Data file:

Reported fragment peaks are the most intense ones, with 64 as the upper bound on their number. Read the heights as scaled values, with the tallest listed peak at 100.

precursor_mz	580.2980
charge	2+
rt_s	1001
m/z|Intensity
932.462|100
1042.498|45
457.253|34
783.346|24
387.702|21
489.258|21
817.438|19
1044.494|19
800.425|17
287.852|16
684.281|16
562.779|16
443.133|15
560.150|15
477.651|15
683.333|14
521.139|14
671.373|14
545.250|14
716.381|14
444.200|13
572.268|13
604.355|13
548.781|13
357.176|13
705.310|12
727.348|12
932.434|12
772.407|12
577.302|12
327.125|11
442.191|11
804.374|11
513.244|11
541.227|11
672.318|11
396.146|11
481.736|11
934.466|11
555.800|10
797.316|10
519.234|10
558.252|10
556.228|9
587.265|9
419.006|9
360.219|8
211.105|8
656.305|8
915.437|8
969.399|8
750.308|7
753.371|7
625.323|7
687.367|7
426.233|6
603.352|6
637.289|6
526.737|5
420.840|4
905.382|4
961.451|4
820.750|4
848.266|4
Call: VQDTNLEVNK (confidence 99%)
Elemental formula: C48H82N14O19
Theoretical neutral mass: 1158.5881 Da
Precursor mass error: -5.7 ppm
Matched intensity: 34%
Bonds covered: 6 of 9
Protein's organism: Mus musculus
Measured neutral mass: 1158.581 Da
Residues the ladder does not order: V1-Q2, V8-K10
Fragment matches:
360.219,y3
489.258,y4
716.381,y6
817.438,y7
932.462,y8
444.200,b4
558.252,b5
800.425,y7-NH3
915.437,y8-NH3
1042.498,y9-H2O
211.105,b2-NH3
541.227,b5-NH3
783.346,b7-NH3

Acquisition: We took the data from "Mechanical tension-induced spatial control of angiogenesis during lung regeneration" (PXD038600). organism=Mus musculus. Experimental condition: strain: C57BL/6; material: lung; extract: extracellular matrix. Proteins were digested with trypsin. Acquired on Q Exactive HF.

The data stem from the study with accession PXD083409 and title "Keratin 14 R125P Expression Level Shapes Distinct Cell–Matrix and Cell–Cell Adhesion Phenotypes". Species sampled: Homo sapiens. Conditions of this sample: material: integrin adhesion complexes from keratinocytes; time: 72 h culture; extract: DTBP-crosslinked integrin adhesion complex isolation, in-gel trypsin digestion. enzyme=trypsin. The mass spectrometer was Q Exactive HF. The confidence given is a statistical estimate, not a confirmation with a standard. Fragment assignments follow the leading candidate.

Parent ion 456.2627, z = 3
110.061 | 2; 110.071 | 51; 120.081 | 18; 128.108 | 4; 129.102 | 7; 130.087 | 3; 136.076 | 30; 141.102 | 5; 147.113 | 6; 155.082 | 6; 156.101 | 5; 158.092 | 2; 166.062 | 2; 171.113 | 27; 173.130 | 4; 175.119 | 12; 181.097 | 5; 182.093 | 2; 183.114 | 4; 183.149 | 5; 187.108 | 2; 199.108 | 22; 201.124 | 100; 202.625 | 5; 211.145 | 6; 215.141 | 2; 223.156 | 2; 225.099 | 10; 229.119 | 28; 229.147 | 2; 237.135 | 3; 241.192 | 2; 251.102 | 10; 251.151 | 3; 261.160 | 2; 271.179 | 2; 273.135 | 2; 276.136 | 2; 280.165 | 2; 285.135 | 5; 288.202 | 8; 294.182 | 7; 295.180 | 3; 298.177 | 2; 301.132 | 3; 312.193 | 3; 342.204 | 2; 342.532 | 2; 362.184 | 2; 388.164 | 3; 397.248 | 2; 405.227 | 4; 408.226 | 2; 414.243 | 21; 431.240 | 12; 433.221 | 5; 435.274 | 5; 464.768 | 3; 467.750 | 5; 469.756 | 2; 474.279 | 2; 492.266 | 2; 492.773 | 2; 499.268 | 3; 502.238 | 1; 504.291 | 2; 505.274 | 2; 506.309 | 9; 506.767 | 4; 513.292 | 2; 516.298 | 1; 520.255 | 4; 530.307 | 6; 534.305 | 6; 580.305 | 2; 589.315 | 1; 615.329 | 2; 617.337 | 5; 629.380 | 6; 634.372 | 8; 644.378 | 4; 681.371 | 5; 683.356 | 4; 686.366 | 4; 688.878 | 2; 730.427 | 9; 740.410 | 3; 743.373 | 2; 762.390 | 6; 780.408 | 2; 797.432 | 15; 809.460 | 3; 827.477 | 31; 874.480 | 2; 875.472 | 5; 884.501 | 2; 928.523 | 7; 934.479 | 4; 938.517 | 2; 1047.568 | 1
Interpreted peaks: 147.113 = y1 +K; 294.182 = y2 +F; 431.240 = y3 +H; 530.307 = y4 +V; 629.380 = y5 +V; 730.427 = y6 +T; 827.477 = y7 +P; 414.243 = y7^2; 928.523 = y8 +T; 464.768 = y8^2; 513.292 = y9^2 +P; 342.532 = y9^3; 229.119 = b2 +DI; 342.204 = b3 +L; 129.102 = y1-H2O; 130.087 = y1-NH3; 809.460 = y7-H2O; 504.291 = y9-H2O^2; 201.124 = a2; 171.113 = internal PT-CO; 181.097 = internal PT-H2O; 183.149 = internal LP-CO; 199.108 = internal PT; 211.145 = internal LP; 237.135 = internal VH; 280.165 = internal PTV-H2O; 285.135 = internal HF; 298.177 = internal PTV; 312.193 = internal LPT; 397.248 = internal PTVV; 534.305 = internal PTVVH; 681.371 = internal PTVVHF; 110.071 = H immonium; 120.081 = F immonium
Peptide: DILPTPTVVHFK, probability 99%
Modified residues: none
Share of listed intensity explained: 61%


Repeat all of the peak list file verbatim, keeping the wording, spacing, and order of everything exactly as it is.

Reported fragment peaks are the most intense ones, with 64 as the upper bound on their number. Read the heights as scaled values, with the tallest listed peak at 100.

precursor_mz	580.2980
charge	2+
rt_s	1001
m/z|Intensity
932.462|100
1042.498|45
457.253|34
783.346|24
387.702|21
489.258|21
817.438|19
1044.494|19
800.425|17
287.852|16
684.281|16
562.779|16
443.133|15
560.150|15
477.651|15
683.333|14
521.139|14
671.373|14
545.250|14
716.381|14
444.200|13
572.268|13
604.355|13
548.781|13
357.176|13
705.310|12
727.348|12
932.434|12
772.407|12
577.302|12
327.125|11
442.191|11
804.374|11
513.244|11
541.227|11
672.318|11
396.146|11
481.736|11
934.466|11
555.800|10
797.316|10
519.234|10
558.252|10
556.228|9
587.265|9
419.006|9
360.219|8
211.105|8
656.305|8
915.437|8
969.399|8
750.308|7
753.371|7
625.323|7
687.367|7
426.233|6
603.352|6
637.289|6
526.737|5
420.840|4
905.382|4
961.451|4
820.750|4
848.266|4
Call: VQDTNLEVNK (confidence 99%)
Elemental formula: C48H82N14O19
Theoretical neutral mass: 1158.5881 Da
Precursor mass error: -5.7 ppm
Matched intensity: 34%
Bonds covered: 6 of 9
Protein's organism: Mus musculus
Measured neutral mass: 1158.581 Da
Residues the ladder does not order: V1-Q2, V8-K10
Fragment matches:
360.219,y3
489.258,y4
716.381,y6
817.438,y7
932.462,y8
444.200,b4
558.252,b5
800.425,y7-NH3
915.437,y8-NH3
1042.498,y9-H2O
211.105,b2-NH3
541.227,b5-NH3
783.346,b7-NH3

Acquisition: We took the data from "Mechanical tension-induced spatial control of angiogenesis during lung regeneration" (PXD038600). organism=Mus musculus. Experimental condition: strain: C57BL/6; material: lung; extract: extracellular matrix. Proteins were digested with trypsin. Acquired on Q Exactive HF.

The data stem from the study with accession PXD083409 and title "Keratin 14 R125P Expression Level Shapes Distinct Cell–Matrix and Cell–Cell Adhesion Phenotypes". Species sampled: Homo sapiens. Conditions of this sample: material: integrin adhesion complexes from keratinocytes; time: 72 h culture; extract: DTBP-crosslinked integrin adhesion complex isolation, in-gel trypsin digestion. enzyme=trypsin. The mass spectrometer was Q Exactive HF. The confidence given is a statistical estimate, not a confirmation with a standard. Fragment assignments follow the leading candidate.

Parent ion 456.2627, z = 3
110.061 | 2; 110.071 | 51; 120.081 | 18; 128.108 | 4; 129.102 | 7; 130.087 | 3; 136.076 | 30; 141.102 | 5; 147.113 | 6; 155.082 | 6; 156.101 | 5; 158.092 | 2; 166.062 | 2; 171.113 | 27; 173.130 | 4; 175.119 | 12; 181.097 | 5; 182.093 | 2; 183.114 | 4; 183.149 | 5; 187.108 | 2; 199.108 | 22; 201.124 | 100; 202.625 | 5; 211.145 | 6; 215.141 | 2; 223.156 | 2; 225.099 | 10; 229.119 | 28; 229.147 | 2; 237.135 | 3; 241.192 | 2; 251.102 | 10; 251.151 | 3; 261.160 | 2; 271.179 | 2; 273.135 | 2; 276.136 | 2; 280.165 | 2; 285.135 | 5; 288.202 | 8; 294.182 | 7; 295.180 | 3; 298.177 | 2; 301.132 | 3; 312.193 | 3; 342.204 | 2; 342.532 | 2; 362.184 | 2; 388.164 | 3; 397.248 | 2; 405.227 | 4; 408.226 | 2; 414.243 | 21; 431.240 | 12; 433.221 | 5; 435.274 | 5; 464.768 | 3; 467.750 | 5; 469.756 | 2; 474.279 | 2; 492.266 | 2; 492.773 | 2; 499.268 | 3; 502.238 | 1; 504.291 | 2; 505.274 | 2; 506.309 | 9; 506.767 | 4; 513.292 | 2; 516.298 | 1; 520.255 | 4; 530.307 | 6; 534.305 | 6; 580.305 | 2; 589.315 | 1; 615.329 | 2; 617.337 | 5; 629.380 | 6; 634.372 | 8; 644.378 | 4; 681.371 | 5; 683.356 | 4; 686.366 | 4; 688.878 | 2; 730.427 | 9; 740.410 | 3; 743.373 | 2; 762.390 | 6; 780.408 | 2; 797.432 | 15; 809.460 | 3; 827.477 | 31; 874.480 | 2; 875.472 | 5; 884.501 | 2; 928.523 | 7; 934.479 | 4; 938.517 | 2; 1047.568 | 1
Interpreted peaks: 147.113 = y1 +K; 294.182 = y2 +F; 431.240 = y3 +H; 530.307 = y4 +V; 629.380 = y5 +V; 730.427 = y6 +T; 827.477 = y7 +P; 414.243 = y7^2; 928.523 = y8 +T; 464.768 = y8^2; 513.292 = y9^2 +P; 342.532 = y9^3; 229.119 = b2 +DI; 342.204 = b3 +L; 129.102 = y1-H2O; 130.087 = y1-NH3; 809.460 = y7-H2O; 504.291 = y9-H2O^2; 201.124 = a2; 171.113 = internal PT-CO; 181.097 = internal PT-H2O; 183.149 = internal LP-CO; 199.108 = internal PT; 211.145 = internal LP; 237.135 = internal VH; 280.165 = internal PTV-H2O; 285.135 = internal HF; 298.177 = internal PTV; 312.193 = internal LPT; 397.248 = internal PTVV; 534.305 = internal PTVVH; 681.371 = internal PTVVHF; 110.071 = H immonium; 120.081 = F immonium
Peptide: DILPTPTVVHFK, probability 99%
Modified residues: none
Share of listed intensity explained: 61%